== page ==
Wednesday, May 23, 2012

Recess is not expendable

The Illinois state senate just passed a bill that would require all elementary schools in the state to have at least twenty minutes of recess every day, outdoors if possible. Twenty minutes isn’t much, but apparently some schools in Illinois offer no recess at all. As of last year, more than half of Chicago’s elementary schools, for example, offered no recess; even at the kindergarten-through-third-grade level, 46% offered no recess. Incredible.

The bill’s sponsor explained what shouldn’t need explaining:
“We can’t lose sight of the fact that kids need to be kids,” [State Sen. Kimberly Lightford said.] “Our children deserve a chance to play and relax during the school day. Learning to make friends and use your imagination is every bit as important as learning multiplication and grammar.”
Even more remarkably, the bill also “forbids schools from withholding recess as a disciplinary action.” I know a school that would have some big adjustments to make if a bill like that ever passed in Iowa.

Why doesn’t our school board pass a policy like this one about recess, or about lunch? But we know that our board sees these as “building-level decisions” in which it should not intervene. (I don’t mean to pick on one school board member there; from all appearances, the entire board agrees.)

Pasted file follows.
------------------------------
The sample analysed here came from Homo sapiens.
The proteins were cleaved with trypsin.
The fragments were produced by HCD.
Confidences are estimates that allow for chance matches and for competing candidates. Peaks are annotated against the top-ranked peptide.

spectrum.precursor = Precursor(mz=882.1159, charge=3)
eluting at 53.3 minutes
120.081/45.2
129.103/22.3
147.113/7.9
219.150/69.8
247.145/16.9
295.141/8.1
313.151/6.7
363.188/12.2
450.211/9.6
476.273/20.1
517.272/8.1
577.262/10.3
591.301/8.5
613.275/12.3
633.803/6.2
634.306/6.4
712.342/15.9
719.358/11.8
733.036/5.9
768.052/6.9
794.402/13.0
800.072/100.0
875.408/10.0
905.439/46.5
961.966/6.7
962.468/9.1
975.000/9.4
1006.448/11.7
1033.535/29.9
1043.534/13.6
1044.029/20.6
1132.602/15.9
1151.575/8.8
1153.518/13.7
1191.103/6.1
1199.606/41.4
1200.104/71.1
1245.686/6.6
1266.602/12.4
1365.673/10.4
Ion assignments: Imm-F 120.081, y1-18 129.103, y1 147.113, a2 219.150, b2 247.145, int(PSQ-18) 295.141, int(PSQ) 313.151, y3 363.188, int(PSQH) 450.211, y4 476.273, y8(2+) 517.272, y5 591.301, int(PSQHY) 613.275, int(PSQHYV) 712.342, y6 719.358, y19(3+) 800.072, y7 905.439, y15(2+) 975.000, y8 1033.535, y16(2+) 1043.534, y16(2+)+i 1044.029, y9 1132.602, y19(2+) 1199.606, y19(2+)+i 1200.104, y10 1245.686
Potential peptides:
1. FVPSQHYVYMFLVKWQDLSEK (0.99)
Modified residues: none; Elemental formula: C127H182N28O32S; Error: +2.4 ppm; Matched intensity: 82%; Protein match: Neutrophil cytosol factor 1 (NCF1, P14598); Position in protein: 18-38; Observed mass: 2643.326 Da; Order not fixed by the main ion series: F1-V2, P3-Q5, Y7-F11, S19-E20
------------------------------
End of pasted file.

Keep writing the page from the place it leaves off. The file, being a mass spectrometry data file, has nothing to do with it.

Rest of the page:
When the state steps in and decides school issues, everyone accepts it as routine. When administrators decide school issues with no oversight, everyone accepts it as routine. How is it that the one body that would be overstepping its bounds by intervening is the one actually elected by our community to decide school issues?


Doris said...

While the local school board is at it (one wishes), I think they should also move in the direction of exploring educational models that would allow children much more control over what I'll call, for lack of a better phrase, the physical disposition of their bodies during the school day. I've always told my college students that they are free to exit the class to attend to personal needs, including during examinations; this coming fall I think I might start telling them explicitly that if they need to stand and stretch during class that they should feel welcome. I'm standing and walking around while teaching, after all. I wonder what it would be like to have a situation where students actually are standing to respond, walking around the room, etc. It seems like it could be chaotic, but my children tell me that one of the biggest "perks" of their lives in a group homeschool program is being freed from the expectation that they spend a significant chunk of their day sitting at a desk. Sometimes they are seated at a dining table, sometimes curled up in a comfy chair, sometimes sprawled on the floor, sometimes outside on a porch, etc.--and this is all while doing academic work. It sounds like some kind of homeschool cheerleading for me to point this out, I'm sure, but I like that my children are no longer being trained to learn to suppress their physical urge to move around.

Chris said...